Motor Neurone Disease (MND)

Physical therapy and exercise for MND

Physical exercise can help maintain or improve strength in the muscles not affected by MND, and maintain flexibility in muscles that are affected. It can help prevent stiffness in the joints. Physiotherapy may also help people with breathing difficulties to clear their chests and maintain lung capacity. However, people living with MND can tire very easily and find they need to conserve energy, so strenuous exercise is not normally recommended. 

Several people had found physiotherapy and gentle exercise helpful, including hydrotherapy or swimming. A few had continued going to the gym and had adapted their exercise routine as their symptoms changed. 

One man had two sons who were both fitness trainers who met with the physiotherapist to develop a special exercise plan to suit him while he still was still mobile enough. A woman who had always been keen on fitness felt people should do as much exercise as they felt comfortable with. She went to the gym the morning after diagnosis and has been going ever since.

With MND, any exercise routine will need to be reviewed from time to time. The progression of the disease means that the person’s needs will change. However, if impaired movement makes exercise difficult, a physiotherapist can advise on assisted exercise or passive exercise where the person is helped by another individual. This can still help to maintain flexibility and range of movement in joints.

Others found vigorous exertion too tiring and concentrated on stretches and gentler exercises. Several people said how important it was to have physiotherapy help early on, because once they lost flexibility it was hard to get it back. 

Some people also felt doing exercise or going to the physiotherapist gave them a feeling they were doing something positive, rather than sitting and resting all day which could be depressing. One man said he treated it as his work for the day. 

On the other hand, some pointed out the dangers of believing exercise was going to slow the progression of their condition.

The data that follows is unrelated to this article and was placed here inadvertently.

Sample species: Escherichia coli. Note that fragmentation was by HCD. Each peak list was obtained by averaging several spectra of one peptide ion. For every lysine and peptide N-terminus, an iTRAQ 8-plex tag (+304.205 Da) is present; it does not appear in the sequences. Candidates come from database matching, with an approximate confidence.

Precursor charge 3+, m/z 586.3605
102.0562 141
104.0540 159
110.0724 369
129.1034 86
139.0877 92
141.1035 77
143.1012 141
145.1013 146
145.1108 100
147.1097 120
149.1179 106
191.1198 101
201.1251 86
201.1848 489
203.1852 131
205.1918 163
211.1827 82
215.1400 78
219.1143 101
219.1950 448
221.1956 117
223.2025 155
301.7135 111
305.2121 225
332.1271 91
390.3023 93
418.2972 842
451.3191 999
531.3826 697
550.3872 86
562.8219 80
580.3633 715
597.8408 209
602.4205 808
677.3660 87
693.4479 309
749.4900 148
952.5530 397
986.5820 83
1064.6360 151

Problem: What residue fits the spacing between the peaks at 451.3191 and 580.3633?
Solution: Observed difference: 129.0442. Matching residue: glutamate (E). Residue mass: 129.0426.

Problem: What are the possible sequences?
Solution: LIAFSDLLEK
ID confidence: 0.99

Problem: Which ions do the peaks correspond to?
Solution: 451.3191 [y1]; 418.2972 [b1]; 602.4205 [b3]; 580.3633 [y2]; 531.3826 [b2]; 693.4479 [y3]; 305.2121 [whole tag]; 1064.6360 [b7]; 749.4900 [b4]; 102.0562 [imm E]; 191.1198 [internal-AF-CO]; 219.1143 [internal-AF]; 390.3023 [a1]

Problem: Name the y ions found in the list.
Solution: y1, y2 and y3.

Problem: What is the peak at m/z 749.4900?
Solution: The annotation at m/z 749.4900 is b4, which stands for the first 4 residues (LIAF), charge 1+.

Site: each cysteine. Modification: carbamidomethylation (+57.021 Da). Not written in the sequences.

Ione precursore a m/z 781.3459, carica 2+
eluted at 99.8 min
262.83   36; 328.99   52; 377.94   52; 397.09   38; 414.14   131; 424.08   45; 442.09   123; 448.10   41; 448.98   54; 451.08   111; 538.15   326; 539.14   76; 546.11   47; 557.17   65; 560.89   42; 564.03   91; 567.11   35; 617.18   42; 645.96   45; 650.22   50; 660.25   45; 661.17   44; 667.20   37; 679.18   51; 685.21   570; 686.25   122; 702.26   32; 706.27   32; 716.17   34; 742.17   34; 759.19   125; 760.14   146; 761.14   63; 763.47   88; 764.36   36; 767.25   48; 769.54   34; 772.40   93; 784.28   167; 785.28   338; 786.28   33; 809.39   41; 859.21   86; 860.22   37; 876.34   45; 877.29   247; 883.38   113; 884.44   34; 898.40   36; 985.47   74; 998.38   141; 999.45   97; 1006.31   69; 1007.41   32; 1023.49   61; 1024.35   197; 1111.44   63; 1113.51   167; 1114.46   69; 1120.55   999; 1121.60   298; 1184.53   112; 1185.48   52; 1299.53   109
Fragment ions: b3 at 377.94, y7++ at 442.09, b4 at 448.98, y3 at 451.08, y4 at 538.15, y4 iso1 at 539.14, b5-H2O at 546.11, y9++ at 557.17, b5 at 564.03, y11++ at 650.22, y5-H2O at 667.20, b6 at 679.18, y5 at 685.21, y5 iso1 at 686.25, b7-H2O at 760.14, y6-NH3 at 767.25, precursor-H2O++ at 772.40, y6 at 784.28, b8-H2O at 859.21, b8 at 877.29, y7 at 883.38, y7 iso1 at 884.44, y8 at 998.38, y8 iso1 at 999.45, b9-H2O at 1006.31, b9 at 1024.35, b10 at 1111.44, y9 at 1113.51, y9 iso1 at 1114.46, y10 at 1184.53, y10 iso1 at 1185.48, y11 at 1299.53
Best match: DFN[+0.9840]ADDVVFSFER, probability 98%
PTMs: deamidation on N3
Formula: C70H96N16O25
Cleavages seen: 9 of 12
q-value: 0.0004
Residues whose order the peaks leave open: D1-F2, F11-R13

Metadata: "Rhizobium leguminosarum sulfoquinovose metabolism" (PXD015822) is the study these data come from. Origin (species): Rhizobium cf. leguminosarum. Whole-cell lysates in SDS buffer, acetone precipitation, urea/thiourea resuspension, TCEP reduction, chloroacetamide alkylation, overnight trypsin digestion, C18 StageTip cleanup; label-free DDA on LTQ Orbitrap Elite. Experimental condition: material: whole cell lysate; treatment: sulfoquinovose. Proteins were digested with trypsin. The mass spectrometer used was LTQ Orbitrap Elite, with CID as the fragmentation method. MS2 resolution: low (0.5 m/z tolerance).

Several people agreed that physiotherapy for people with MND was not as available as they would have liked, and wished the NHS would spend more on it. Complaints included not being able to see a physiotherapist early enough; seeing them for only a few appointments rather than long term support; or not seeing them often enough. Some people were concerned that physiotherapists relied on family members to take responsibility for regular exercises, but family members might not have enough time or confidence to do so.

One woman said she only found out by chance after talking to a chiropodist friend about things she could try to stop her toes from clawing over, which was very uncomfortable.

Some people felt physiotherapy or exercises had little to offer them. One young man said he did the exercises he'd been given, but added, “What I need is a magic wand, not physio - a magic wand to make it better.” Sometimes they felt the advice given was not tailored to people with MND and that staff did not always know enough about the condition to give them appropriate advice. 

As one woman said, “Somebody who doesn't know about a condition can cause more harm than good. They're meant to be supportive and helpful, and they can leave you feeling quite low, really. So I think it is important that they do know about a condition before they come.”

As well as more traditional physical exercises, one man recommended singing as a way to encourage good breathing and maintain lung capacity.

TheThe MND Association provides information sheet 6A: Physiotherapy on their website.

Last reviewed August 2017.
Last updated
August 2017.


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